“It makes sense. It makes sense to ensure that the Yonge relief line is up and operational prior to the Yonge extension being built,” he said in an interview at his office last week.

The first phase of the relief line would cost more than $6.8 billion and connect Queen and Osgoode stations downtown with Pape on the eastern end of Line 2 (Bloor-Danforth), taking pressure off of Line 1. Line 1 regularly operates above capacity, and the Yonge extension, which is backed by PC political allies in York Region, would only add more riders.

Yurek is a three-term MPP for Elgin-Middlesex-London, and was elevated to the transportation portfolio in Premier Doug Ford’s surprise cabinet shuffle in early November. Before that, the 47-year-old from St. Thomas, Ont., who owns a pharmacy business, was the government’s minister of natural resources.

Although he maintains a residence in his home riding, Yurek said he rides the TTC when he’s in Toronto. “It’s very crowded, especially during the rush hour,” he said. “I really understand the need for improvements or relief.”

Yurek fuelled concerns at city hall last week when, in a speech to the Toronto Region Board of Trade, he spoke about plans to expand the subway network to suburban municipalities in Durham, York and Peel, but made no mention of the relief line.

In the interview, he rejected the idea that the province’s plan to take ownership of the subway amounts to a suburban takeover of the network that would starve the system within Toronto, saying if existing lines become too crowded “that makes the whole system not function to its best potential.”

Yurek also defended the government’s proposal to use the TTC subway to serve the suburbs outside of Toronto. Critics argue the GO Transit network, which is already owned by the province, was designed to serve those regions.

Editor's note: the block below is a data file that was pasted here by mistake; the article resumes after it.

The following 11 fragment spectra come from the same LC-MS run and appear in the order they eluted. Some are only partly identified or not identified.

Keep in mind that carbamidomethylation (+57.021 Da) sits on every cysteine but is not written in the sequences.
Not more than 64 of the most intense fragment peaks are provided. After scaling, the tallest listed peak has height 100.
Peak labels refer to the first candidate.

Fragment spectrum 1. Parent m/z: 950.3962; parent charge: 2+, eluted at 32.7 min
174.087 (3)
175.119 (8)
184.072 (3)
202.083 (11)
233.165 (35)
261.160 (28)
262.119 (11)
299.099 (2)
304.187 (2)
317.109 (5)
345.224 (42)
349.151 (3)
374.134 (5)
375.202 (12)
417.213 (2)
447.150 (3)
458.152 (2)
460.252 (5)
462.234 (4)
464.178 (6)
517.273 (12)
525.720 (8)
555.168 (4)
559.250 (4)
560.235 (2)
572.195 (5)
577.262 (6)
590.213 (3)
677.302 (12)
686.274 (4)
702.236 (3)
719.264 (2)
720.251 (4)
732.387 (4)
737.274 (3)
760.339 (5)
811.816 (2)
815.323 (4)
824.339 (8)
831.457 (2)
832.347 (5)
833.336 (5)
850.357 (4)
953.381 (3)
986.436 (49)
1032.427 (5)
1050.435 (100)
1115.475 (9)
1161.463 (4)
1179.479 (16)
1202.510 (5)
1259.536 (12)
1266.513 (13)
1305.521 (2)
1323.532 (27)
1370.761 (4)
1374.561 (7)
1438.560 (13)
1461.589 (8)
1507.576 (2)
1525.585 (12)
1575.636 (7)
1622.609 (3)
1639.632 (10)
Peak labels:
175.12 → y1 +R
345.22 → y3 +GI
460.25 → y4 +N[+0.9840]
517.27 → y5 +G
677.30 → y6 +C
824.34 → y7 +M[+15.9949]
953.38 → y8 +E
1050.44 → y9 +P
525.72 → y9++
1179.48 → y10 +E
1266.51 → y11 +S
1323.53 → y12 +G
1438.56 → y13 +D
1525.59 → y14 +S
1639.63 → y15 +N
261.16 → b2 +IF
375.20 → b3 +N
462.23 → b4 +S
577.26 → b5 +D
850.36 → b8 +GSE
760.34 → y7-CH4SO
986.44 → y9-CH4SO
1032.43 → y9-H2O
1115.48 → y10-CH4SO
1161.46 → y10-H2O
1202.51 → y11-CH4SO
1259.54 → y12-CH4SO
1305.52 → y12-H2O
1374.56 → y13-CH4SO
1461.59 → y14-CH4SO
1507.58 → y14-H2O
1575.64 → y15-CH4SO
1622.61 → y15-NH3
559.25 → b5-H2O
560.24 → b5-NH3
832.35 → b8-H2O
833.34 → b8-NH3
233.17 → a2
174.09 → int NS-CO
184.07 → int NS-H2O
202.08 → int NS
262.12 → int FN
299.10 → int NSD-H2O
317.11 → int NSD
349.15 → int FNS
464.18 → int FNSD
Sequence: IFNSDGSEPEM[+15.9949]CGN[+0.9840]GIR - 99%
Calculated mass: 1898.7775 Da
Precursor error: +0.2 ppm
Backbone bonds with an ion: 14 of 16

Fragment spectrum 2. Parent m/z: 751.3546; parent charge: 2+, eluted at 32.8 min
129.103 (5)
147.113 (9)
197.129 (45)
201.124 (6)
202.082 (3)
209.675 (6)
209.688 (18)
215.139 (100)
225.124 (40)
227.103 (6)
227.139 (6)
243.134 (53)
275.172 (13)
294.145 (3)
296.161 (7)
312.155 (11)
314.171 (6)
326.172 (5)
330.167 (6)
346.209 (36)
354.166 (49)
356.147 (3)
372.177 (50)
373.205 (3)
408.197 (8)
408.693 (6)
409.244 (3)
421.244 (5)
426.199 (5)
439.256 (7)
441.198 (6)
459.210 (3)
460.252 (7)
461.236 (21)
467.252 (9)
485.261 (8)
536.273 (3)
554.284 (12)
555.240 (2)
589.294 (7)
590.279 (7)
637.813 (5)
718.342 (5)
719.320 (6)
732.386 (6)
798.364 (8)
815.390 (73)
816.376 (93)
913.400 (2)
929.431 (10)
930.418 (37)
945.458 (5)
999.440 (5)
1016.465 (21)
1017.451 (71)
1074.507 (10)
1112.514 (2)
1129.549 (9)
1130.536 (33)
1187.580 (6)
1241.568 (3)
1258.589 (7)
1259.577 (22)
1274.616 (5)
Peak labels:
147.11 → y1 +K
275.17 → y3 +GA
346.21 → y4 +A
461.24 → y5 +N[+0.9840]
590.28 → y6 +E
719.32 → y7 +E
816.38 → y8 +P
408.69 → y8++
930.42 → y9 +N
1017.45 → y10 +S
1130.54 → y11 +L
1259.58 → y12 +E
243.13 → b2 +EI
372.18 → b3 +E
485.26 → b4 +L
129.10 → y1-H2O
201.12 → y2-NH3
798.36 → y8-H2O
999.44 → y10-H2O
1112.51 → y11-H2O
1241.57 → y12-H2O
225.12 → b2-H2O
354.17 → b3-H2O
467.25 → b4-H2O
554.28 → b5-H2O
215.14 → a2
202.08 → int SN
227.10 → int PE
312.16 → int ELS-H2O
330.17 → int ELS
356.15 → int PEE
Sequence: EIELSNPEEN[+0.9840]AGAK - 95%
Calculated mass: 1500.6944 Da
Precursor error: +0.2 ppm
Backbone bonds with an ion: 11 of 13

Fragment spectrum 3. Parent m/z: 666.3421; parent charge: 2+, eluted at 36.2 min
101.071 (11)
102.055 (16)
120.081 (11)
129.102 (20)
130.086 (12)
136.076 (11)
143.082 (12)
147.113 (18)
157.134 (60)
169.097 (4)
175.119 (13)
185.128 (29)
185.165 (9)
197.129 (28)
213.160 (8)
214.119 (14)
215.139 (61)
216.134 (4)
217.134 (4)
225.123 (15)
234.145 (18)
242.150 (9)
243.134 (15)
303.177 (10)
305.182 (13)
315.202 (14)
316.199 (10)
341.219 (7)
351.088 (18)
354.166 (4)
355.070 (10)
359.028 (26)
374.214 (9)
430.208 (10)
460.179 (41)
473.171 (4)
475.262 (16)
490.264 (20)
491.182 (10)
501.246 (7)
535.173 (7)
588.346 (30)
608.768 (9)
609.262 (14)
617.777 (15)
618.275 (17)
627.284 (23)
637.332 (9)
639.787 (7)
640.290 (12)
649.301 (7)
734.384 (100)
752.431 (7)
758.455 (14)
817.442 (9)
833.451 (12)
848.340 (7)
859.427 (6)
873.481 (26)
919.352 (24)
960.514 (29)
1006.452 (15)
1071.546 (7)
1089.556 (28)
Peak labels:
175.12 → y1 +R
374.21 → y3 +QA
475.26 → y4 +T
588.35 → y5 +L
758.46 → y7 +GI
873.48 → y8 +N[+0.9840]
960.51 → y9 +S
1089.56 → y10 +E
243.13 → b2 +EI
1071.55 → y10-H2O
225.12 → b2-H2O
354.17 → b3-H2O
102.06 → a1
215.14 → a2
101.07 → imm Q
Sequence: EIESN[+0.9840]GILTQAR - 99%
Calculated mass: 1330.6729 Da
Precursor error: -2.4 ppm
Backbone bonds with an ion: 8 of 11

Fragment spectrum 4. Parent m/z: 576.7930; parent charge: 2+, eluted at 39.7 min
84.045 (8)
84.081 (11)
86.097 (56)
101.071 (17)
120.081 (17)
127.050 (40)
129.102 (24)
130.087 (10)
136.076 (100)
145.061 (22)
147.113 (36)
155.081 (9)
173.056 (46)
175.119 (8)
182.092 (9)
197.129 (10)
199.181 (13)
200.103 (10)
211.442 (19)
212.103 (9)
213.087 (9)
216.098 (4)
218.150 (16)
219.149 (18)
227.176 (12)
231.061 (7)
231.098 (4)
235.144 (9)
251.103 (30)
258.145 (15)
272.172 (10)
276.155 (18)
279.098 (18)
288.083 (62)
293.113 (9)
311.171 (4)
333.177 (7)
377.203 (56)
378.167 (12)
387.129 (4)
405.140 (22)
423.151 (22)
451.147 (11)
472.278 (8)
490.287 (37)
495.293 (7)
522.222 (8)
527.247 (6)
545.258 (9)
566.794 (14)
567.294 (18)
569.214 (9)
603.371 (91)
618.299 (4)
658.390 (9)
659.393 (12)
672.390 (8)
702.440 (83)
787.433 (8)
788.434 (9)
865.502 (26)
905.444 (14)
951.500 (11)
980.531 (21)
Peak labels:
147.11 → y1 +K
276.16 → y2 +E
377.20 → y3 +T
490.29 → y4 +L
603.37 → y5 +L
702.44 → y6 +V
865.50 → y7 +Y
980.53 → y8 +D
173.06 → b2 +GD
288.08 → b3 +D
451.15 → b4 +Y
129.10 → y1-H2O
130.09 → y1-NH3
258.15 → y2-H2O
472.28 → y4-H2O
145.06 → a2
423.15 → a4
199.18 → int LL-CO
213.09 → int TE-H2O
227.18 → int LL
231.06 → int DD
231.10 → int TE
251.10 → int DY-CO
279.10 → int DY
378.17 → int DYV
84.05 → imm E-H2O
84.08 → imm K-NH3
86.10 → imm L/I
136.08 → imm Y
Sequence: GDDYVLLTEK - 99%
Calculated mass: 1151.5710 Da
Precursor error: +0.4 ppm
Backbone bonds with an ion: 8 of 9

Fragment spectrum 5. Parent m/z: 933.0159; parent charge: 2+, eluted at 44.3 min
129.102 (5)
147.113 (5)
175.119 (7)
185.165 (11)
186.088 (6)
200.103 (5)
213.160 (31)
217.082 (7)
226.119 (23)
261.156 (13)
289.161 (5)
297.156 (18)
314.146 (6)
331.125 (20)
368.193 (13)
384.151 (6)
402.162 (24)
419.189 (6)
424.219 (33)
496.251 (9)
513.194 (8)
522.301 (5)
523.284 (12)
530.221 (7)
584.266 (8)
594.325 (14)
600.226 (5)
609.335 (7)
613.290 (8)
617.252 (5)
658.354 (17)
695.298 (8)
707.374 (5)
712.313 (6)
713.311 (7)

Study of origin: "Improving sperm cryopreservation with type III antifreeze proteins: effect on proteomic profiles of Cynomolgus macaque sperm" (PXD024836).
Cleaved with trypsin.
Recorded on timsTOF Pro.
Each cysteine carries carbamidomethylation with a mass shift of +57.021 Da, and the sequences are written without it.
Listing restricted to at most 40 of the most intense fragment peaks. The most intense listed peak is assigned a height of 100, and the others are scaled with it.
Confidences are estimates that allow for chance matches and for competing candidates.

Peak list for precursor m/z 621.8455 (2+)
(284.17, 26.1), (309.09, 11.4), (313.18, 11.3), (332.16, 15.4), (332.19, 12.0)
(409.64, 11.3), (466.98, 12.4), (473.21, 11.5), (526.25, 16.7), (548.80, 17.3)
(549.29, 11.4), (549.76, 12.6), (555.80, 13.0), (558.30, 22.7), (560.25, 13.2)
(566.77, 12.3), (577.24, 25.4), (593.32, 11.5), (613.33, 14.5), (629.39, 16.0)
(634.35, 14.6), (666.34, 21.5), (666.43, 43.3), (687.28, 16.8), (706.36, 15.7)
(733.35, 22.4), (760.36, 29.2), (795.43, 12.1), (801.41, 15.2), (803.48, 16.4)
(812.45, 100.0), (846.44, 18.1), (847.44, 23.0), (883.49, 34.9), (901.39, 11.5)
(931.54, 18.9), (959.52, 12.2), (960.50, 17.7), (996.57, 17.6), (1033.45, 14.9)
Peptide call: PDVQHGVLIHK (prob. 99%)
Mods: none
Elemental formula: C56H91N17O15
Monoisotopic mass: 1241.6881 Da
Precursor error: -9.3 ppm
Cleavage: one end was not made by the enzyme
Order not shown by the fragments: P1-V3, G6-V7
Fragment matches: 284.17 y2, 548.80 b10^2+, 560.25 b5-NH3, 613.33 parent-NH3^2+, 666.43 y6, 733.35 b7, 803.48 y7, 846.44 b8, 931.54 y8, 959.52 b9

He said that after uploading the subway, the province would use a mix of the TTC and the GO network to serve the entire Greater Toronto and Hamilton Area. GO trains may work best in some contexts, he said, but in others “it makes sense to build subways, either above or below ground.”

The mandate given to the government’s special adviser on the upload plan states that, in addition to the subway system, the province is contemplating taking ownership of “other strategic transit/transportation assets in Toronto.”

Yurek wouldn’t reveal what those additional assets could be.

The minister denied accusations made by the Ontario NDP and the largest TTC workers’ union that the Progressive Conservatives intend to privatize aspects of the subway system. “That’s something that I haven’t looked at,” he said, arguing that the province is simply better positioned than the city to plan, fund and build new subway lines, but would leave operations to the TTC.

The province plans to introduce legislation early next year that would enable the upload, but Yurek said there would be a period of negotiations with the city before any assets are transferred.

On Thursday, the minister sent a letter to Mayor John Tory, seeking his written consent for the city to enter into an information sharing agreement with the province to advance the upload plan. Tory has told the city manager he believes taking part is the best way to protect the city’s interests, but critics on council have said he should stonewall the province and not co-operate in anything that could lead to the province taking over the rail network. Council is expected to debate the issue Dec. 13.

After their election win in June, the Conservatives inherited a host of expensive transit projects from the previous Liberal government. The new regime’s efforts to cut costs to address a $15-billion deficit has led to speculation that some planned new lines will be cancelled, including the $1.2-billion Finch West LRT, which is in the early construction phase and is set to open in northwest Toronto in 2023.